As the NFL Cracks Down on Protest, the High Museum Celebrates an Historic Act of Athlete Activism
Artist Glenn Kaino and Olympic athlete Tommie Smith team up for a show at the Atlanta museum that delves into sports and social justice.
Five decades after gold medalist Tommie Smith raised a black-gloved fist to protest civil rights injustices during the medal ceremony at the 1968 Olympics, the issue of athletes using the field as a forum for activism is again at the forefront of intense discussion about race and social justice.
On Wednesday, the NFL ruled that players can no longer kneel during the national anthem without risking punishment or their teams facing possible fines. The decision came after nearly two years of heated debate starting in August 2016 when San Francisco quarterback Colin Kaepernick began to kneel during the national anthem to protest the country’s treatment of people of color.
Now, the High Museum in Atlanta is delving into another historic athlete protest with an upcoming show, “With Drawn Arms: Glenn Kaino and Tommie Smith” that will open in late September. The collaboration between the contemporary art star and the athlete reflects Kaino’s longstanding relationship with Smith, whom the artist first sought out and met in 2013. Years before the current NFL controversy, Kaino had observed that Smith was living in a “time bubble” centered around his record-setting race and subsequent salute. Their partnership has yielded several sculptural collaborations.
Bridge, the first such work, was installed in a historic Naval building, at the second edition of Washington, DC’s 5×5 Project. Though it appeared to be an elegant footbridge with suspended gold objects for slats, each of the bronze slats was actually a painted cast of Smith’s arm.
Bridge and several new works will be on view at the High. They include drawings by Kaino and Smith, excerpts from an original documentary about Smith’s life and his collaboration with Kaino (directed by Kaino and Afshin Shahidi), objects from the Tommie Smith Archives, and a series of drawings contributed by students from across the US.
“There may be no other event in the 20th century that so powerfully speaks to our present moment of confrontation with the endemic racism and inequality that persist in society today,” Michael Rooks, the High’s curator of modern and contemporary art, said in a statement. Rooks said the combination of Kaino’s “activist art and Tommie’s heroic fortitude and resilience in the face of overwhelming adversity amplifies a young generation’s rising call for social justice.”
Speaking to artnet News, Rooks said he has long been a fan of Kaino’s work and knew he had been coming back and forth to Atlanta to work with Smith. “[Kaino] filled me in over the course of the year and we just both decided this makes a lot of sense to do an exhibition at the High Museum so that’s where we came into the picture,” he said.
Parts of the documentary film project are excerpted specifically for the exhibition and will be shown in a dedicated gallery at timed intervals. Musician John Legend, his partners Mike Jackson and Ty Stiklorius, and actor Jesse Williams serve as executive producers for the film.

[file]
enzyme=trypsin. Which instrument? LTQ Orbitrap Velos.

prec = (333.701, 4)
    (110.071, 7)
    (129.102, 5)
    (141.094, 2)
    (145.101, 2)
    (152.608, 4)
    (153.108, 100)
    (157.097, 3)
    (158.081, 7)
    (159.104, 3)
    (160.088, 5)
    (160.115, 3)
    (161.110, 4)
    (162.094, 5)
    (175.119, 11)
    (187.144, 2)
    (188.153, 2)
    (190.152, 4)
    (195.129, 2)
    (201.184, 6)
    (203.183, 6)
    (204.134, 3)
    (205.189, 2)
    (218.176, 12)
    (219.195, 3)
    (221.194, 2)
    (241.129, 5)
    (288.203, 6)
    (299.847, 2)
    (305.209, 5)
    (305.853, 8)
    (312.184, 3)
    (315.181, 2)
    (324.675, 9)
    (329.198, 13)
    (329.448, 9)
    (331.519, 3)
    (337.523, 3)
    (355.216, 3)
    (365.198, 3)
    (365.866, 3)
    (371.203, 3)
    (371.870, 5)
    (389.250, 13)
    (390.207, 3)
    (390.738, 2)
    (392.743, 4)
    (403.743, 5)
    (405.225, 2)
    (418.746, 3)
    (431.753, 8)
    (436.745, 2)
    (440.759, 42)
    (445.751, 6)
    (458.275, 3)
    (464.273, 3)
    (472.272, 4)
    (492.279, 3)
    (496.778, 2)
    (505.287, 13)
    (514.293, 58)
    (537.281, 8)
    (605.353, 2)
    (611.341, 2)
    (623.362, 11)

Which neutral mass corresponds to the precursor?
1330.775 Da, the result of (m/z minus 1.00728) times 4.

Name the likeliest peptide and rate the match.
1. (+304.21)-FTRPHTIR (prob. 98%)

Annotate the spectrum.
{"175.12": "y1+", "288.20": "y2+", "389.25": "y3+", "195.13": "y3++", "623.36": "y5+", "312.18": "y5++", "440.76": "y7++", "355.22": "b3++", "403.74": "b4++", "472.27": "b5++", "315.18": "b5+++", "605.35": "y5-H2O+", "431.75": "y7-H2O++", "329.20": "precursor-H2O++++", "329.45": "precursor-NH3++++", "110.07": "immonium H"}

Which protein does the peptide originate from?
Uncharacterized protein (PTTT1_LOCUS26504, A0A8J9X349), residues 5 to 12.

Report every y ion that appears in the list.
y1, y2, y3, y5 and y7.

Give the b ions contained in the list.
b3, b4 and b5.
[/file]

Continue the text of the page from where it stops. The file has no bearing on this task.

The presentation aims to show the various chapters of Smith’s life, Rooks said: “We see Tommie’s life before the Olympics, the moment that he made his salute—which in essence symbolizes a great sacrifice but of course the loss of his autonomy—and then the third part or chapter is about what Tommie means today in context of the social or political atmosphere that we’re living in today.”
Further, Rooks said Kaino and Smith have been traveling around to various cities with members of his studio, conducting workshops with students. “So basically it’s pedagogical, teaching them about the historical moment the 1968 Olympics and Tommie’s life,” he said. The students are then invited to draw a frame and those drawings are presented as a group as well.
Also on view will be Kaino’s 19.83 (2013), a steel-and-gold-plated, life-size recreation of the Olympic medal podium on which Smith stood, and altered images that critically examine the language used in the July 1968 Newsweek cover that labeled Smith “The Angry Black Athlete.”
A new Kaino sculpture, titled Invisible Man (Salute) (2018), is a life-size likeness of Smith with his fist raised, made of blackened aluminum and mirrored stainless steel. From the back, the sculpture is a detailed and true-to-life sculpture of Smith in his tracksuit. But the front is a mirrored surface where visitors see themselves reflected “thus contextualizing each individual’s experience within a continuum of history since 1968,” according to the museum’s statement.
“We learned all these incredible details about his story,” Rooks said. “The idea of the ‘Invisible Man’ is really central to his whole story. If you recall the images of him racing, he wore sunglasses when he ran, which is really unusual. He said he always felt invisible. He talked about growing up in a poor black family picking cotton and having to ask his dad for a day off to go run his first race. And his father said basically if you don’t win, you’re not running anymore, that’s the end of your sports career. You’ve only got one shot.”
According to Smith’s website, he has been asked over and over again what was on his mind when he gave the salute. His answer? Praying. “I was praying underneath the bleachers, I was praying on the walk up to the victory stand, and the entire time I was up there.” According to the site, Smith’s historic act of protest on the Olympic podium has also been misunderstood: “It was not a ‘Black Power Salute’ as has been written on numerous occasions. It was a ‘human rights salute’ more than anything else.”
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